Inose was well known, internationally, for his invention of the TSI system while he was at AT&T Bell Laboratories. The idea of the TSI was to implement time switches into digital switching systems. The system collects data and stores them in a time slot and allows the time slot to be interchanged with another. It contains one physical input and one physical output. "He built a prototype digital time-division multiplexing (TDM) electronic switching system called CAMPUS, which is based on the TSI principle..."[5] Although this invention was crucial, it did not receive much recognition due to costly memory devices. Later in the 1970s when semiconductor technologies began advancing, TSI received more recognition. Since its first commercial deployment in 1976, it has been popular and utilized amongst the digital central office switching systems and digital private branch exchanges.

The National Institute for Informatics[6][edit]

The NII was designed to integrate research and development in information and communication science and for development of academic research and education informatics infrastructure. Upon establishing the institute, Inose encouraged researchers to focus on "..."real world problems" in formulating their research programs and to address..." the problems alongside scientific issues they often focus on. One of Inose's main goals for the NII was to create an interdisciplinary approach to research in which they take part in inter-sectoral collaboration with academia, government, and industrial laboratories.

Publications[edit]

During Inose's time, he made many publications. Over 150 articles that he published were in Japanese and international professional journals. Aside from publishing articles in Japanese, Inose also published several books in English. Some of his publications consist of An Introduction to Digital Integrated Communications Systems, Information Technology and Civilization (published with John R. Pierce, Road Traffic Control (published with Takashi Hamada) and Creativity and Culture (published with Stephen Jay Gould).[2]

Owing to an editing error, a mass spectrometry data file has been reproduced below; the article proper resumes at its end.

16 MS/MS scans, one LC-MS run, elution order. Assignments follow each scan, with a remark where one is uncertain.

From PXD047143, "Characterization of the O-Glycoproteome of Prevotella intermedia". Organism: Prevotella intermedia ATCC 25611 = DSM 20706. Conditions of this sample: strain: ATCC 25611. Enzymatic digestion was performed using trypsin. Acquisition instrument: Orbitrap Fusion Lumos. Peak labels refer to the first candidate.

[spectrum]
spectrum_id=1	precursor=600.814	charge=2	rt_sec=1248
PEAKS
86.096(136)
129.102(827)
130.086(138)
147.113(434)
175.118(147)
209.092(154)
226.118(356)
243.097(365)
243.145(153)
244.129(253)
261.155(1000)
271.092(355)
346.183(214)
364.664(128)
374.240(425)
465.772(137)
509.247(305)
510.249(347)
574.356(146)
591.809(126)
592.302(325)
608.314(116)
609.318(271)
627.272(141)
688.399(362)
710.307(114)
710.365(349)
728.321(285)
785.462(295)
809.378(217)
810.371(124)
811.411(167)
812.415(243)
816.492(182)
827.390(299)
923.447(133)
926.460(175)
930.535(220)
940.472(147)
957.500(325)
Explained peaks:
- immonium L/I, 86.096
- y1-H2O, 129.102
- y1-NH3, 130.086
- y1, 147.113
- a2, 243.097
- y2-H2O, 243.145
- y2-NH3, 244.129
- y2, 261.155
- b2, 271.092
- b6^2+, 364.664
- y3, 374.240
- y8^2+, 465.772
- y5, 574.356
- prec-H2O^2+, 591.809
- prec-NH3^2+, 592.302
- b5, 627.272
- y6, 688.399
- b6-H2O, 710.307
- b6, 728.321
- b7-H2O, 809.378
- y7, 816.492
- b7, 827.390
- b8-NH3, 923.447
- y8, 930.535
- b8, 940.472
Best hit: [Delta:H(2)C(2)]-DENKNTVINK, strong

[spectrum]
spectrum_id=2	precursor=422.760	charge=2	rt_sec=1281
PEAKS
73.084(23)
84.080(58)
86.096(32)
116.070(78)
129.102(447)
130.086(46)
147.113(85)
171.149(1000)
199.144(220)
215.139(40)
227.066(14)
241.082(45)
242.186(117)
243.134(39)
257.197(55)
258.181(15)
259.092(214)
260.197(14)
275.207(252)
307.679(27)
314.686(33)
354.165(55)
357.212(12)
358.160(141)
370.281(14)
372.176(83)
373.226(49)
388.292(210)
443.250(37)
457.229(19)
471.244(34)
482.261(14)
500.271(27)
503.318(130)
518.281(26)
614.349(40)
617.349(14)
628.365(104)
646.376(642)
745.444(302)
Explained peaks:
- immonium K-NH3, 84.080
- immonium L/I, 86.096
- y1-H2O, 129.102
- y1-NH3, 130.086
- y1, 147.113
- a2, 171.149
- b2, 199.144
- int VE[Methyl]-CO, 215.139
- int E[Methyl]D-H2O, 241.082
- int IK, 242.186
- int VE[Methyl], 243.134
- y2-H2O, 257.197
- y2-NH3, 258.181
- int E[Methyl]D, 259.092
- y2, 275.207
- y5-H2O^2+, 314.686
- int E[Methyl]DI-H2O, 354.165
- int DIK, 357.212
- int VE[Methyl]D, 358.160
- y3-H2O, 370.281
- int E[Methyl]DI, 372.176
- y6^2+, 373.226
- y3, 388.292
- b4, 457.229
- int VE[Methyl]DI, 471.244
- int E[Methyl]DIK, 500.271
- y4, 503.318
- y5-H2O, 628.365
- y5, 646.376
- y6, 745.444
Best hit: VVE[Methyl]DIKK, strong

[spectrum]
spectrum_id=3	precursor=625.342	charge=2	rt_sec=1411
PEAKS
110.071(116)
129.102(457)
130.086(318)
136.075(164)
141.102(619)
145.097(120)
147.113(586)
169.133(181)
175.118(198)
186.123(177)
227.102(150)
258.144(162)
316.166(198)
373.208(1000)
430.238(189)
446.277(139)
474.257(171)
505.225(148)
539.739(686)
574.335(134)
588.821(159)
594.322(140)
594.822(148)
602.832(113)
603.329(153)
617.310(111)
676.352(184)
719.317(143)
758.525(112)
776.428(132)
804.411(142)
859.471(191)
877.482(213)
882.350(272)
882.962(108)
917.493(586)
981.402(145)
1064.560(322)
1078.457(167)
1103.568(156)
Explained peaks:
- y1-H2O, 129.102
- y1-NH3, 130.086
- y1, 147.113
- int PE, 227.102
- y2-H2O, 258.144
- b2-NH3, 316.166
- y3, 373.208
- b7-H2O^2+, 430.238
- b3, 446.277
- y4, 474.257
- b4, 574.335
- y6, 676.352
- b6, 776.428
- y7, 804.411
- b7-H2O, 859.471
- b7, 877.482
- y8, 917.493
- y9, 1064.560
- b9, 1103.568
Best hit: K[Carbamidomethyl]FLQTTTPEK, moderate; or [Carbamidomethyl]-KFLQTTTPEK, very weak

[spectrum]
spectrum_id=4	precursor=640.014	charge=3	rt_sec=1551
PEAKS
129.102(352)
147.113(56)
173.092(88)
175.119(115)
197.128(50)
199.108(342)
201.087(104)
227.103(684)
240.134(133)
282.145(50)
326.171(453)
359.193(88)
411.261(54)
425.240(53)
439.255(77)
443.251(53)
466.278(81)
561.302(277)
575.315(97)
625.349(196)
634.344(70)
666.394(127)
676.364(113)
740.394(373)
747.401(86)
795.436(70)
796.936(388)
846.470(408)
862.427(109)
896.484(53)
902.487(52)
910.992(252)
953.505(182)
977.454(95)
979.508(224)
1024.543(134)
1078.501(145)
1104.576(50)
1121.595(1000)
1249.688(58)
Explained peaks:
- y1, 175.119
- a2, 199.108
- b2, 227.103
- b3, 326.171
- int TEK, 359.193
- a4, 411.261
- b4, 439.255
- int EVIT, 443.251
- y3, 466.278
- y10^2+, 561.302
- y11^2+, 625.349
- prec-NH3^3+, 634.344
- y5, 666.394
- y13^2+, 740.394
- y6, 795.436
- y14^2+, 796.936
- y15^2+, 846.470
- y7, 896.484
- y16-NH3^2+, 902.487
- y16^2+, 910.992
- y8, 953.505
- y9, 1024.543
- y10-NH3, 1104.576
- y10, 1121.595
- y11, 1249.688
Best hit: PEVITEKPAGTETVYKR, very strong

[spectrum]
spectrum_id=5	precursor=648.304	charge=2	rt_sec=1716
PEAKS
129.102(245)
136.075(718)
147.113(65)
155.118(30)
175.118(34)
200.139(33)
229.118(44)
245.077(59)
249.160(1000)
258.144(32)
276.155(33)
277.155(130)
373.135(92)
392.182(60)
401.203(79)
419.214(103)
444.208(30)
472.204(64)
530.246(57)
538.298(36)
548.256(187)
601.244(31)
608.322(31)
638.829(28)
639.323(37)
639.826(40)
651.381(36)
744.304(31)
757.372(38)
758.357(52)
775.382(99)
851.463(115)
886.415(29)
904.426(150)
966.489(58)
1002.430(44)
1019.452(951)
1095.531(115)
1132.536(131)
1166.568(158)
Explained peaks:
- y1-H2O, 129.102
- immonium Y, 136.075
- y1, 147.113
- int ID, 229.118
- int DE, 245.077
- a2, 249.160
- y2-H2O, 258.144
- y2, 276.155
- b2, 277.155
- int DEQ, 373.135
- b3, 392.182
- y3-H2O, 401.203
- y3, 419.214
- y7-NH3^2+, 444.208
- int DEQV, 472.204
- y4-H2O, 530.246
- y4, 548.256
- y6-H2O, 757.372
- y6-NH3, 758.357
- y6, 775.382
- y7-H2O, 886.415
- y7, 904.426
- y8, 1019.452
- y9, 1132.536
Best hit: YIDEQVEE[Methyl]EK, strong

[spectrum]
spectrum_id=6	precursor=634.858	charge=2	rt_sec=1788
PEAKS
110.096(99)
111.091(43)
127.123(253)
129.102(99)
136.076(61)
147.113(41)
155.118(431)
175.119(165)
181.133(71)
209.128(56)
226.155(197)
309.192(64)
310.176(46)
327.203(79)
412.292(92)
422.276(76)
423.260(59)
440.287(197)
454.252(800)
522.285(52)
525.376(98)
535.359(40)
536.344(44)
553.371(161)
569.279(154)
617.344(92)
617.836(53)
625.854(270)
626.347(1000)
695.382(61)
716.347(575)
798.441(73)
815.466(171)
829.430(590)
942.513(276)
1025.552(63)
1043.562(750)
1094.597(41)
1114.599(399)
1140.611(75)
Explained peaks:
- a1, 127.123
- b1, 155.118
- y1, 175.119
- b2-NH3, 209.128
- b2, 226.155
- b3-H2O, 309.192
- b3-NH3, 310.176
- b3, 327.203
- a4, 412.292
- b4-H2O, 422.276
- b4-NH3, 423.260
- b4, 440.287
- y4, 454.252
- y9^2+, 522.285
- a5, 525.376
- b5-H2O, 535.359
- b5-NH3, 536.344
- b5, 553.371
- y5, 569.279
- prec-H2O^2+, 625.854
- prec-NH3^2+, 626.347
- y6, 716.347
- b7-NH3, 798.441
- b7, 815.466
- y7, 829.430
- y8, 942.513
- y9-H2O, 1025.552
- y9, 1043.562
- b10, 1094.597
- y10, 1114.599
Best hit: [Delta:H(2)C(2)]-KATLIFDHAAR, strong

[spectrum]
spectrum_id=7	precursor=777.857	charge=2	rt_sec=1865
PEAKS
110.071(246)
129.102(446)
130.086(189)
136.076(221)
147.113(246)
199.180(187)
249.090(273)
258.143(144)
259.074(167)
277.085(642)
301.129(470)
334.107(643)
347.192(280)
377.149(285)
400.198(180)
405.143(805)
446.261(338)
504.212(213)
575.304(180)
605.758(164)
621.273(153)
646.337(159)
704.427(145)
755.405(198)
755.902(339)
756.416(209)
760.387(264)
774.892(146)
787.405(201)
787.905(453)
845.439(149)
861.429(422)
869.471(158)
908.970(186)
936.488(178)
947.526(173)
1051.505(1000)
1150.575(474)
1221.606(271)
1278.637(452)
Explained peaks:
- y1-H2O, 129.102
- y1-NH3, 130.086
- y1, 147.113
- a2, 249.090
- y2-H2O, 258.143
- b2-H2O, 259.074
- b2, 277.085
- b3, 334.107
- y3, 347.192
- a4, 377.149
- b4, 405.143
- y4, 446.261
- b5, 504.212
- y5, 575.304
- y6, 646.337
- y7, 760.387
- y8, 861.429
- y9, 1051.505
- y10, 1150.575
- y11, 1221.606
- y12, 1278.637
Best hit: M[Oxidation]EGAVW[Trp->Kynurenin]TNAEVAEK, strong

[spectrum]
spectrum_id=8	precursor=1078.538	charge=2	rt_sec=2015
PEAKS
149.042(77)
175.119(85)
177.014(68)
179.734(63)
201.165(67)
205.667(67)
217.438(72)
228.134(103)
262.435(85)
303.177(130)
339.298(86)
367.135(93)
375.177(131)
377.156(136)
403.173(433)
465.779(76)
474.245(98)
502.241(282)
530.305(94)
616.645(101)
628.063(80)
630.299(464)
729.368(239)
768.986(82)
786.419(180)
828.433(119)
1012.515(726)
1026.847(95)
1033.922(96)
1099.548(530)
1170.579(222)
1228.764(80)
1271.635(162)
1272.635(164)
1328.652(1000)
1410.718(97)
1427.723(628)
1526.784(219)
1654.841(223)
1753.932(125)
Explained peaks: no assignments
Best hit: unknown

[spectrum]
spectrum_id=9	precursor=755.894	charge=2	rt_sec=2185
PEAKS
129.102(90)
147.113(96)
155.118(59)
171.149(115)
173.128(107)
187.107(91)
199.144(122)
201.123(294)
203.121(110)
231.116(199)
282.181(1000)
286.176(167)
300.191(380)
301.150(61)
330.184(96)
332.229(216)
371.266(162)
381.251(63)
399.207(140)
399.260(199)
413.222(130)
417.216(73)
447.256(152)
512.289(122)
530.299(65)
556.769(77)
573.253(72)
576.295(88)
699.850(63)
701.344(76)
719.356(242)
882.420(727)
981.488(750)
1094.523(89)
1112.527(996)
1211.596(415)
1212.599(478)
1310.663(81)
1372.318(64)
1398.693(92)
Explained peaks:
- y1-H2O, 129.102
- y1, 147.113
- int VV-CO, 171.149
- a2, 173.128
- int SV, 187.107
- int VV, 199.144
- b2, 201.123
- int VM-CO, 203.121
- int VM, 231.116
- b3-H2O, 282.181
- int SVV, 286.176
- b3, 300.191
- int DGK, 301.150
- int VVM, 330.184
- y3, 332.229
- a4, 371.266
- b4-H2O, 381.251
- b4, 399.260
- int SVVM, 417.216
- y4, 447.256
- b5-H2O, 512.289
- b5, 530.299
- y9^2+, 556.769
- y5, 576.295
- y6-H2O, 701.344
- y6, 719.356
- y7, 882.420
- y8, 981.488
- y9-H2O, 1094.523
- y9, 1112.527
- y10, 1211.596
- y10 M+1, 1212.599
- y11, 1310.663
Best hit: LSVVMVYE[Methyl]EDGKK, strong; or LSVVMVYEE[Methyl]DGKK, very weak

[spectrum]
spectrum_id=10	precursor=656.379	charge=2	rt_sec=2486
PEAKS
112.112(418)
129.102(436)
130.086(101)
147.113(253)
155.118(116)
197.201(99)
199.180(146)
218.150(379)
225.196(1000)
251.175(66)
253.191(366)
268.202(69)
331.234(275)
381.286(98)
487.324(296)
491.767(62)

Besides his published articles and books, he was interested in poetry and published his poetry book Festina Lente with John R. Pierce.[4]

Involvements[2][4][edit]

Honors and awards[edit]

References[edit]

  1. ^ http://ethw.org/File:Hiroshi_Inose_2548.jpg
  2. ^ a b c d Engineering and Technology History Wiki. "Hiroshi Inose", 28 March 2014. Retrieved on 2 November 2015.
  3. ^ a b c Hiromichi, Hashizume. "Japanese Computer Pioneers: Inose Hiroshi", IPSJ Computer Museum, Retrieved on 2 November 2015.
  4. ^ a b c d Thomas, John Meurig. "Hiroshi Inose", Proceedings of the American Philosophical Society, Vol. 146, No. 2, June 2002. Retrieved on 2 November 2015.
  5. ^ Sakauchi, M. and S. Yamada. "Dr. Hiroshi Inose's Pioneering Contributions to Digital Switching Systems and His Outstanding Leadership in Informatics", Retrieved on 9 Dec 2015.
  6. ^ Inose, Hiroshi "The National Institute for Informatics", Retrieved on 9 Dec 2015
  7. ^ "Marconi Society: Hiroshi Inose"
  8. ^ "The Harold Pender Award"
  9. ^ "Dr. Hiroshi INOSE, Director General Received IT Award from ASOCIO" 18 September 1998. Retrieved 2 November 2015.

External links[edit]

Awards
Preceded by
Donald Cox
IEEE Alexander Graham Bell Medal
1994
Succeeded by
Irwin M. Jacobs